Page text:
Monday, 30 August 2010
Monday, August 30, 2010 News
This week the Townsville Game fishing Club will be holding its annual Billfish Challenge. This is the clubs largest event on the calendar, and this year is shaping up to be the biggest in its 28 year history. This year anglers will be competing for over $50,000 in cash and prizes. And Fishing Townsville will be along for the ride! I will hopefully be onboard one of the bigger boats to photograph and film the event for a feature article.
The official sign on is this Friday the 3rd of September. Fishing is from Saturday 4th through to Tuesday 7th, and the final presentations are on Wednesday 8th. If you are keen to participate in the event, but don't have your own monster boat, there are boats available for charter. Just check out the Townsville Game fishing Club website. For more detailed information on the competition the club has produced a brochure with all the details.
This year the club will be inviting the general public to come along to the Townsville Yacht Club to take a look at the boats competing in this years event. Boats will range from 19 foot through to the multi-million dollar "Kekoa", a 56 footer built by local boat builder Peter O’Brien of O’Brien Boats. Times will be from 5:30pm to about 7:00pm this Friday. Everyone from the general public who attends will be given a free ticket into a draw for 2 seats on a Northern Conquest reef fishing charter. So put the event in your diary and bring your family down for a gander. And while your there, why not stay for dinner at the Townsville Yacht Club?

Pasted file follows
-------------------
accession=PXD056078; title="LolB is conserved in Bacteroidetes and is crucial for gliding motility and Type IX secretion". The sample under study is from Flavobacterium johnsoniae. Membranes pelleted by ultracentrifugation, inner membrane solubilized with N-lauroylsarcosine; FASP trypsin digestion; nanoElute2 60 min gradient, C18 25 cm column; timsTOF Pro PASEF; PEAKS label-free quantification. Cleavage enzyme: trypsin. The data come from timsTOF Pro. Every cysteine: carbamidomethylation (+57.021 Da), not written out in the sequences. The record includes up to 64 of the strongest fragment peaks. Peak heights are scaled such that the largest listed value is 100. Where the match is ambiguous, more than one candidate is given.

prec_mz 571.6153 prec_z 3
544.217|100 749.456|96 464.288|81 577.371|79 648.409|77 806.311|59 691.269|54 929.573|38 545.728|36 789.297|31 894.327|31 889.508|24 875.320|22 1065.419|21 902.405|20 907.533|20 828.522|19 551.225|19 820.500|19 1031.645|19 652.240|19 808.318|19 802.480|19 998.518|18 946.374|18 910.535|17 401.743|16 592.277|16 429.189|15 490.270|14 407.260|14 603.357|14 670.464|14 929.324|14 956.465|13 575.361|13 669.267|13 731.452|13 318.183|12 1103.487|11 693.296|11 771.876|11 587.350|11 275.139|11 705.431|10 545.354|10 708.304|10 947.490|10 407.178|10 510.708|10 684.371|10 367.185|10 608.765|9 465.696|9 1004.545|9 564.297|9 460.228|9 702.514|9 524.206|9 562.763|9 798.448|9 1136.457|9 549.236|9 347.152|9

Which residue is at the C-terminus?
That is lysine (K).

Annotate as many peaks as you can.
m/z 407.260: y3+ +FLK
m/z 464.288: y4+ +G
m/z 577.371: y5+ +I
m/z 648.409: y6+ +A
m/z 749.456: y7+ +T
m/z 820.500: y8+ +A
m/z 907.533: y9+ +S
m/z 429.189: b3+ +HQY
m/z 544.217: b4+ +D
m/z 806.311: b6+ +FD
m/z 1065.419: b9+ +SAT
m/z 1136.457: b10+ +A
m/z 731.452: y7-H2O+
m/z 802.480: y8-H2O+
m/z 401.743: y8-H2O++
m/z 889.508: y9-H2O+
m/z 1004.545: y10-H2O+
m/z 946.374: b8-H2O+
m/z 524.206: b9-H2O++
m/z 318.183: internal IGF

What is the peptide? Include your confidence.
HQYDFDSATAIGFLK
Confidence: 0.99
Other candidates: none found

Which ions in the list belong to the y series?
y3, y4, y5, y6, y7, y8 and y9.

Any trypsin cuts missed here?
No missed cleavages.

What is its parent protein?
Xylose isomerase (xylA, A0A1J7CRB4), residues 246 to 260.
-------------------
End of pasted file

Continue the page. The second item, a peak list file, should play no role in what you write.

For the commencement of the tournament there will be the traditional sail past at 0715 and shotgun start at 0730. This is always a spectacle and well worth the drive for a look. The sail past will be from the Yacht Club down past Coat Guard. Best viewing point will be along the rock wall of the harbour.
Sunday, 29 August 2010
Sunday, August 29, 2010 Review
With the recent purchase of an electric motor and deep cycle battery for the tinnie, we need to get ourselves a good battery charger. With the budget well and truly stretched we had to find a charger that would be of good quality, but at the right price. Most of the stores in town recommended the Ctek range of chargers. These chargers are incredibly intelligent 8-stage chargers designed specifically for lead-acid batteries. These chargers can also charge gel and AGM batteries. The charger comes with a 5-year warranty and represents the latest in charging technology to give you maximum charge and maximum life out of your battery.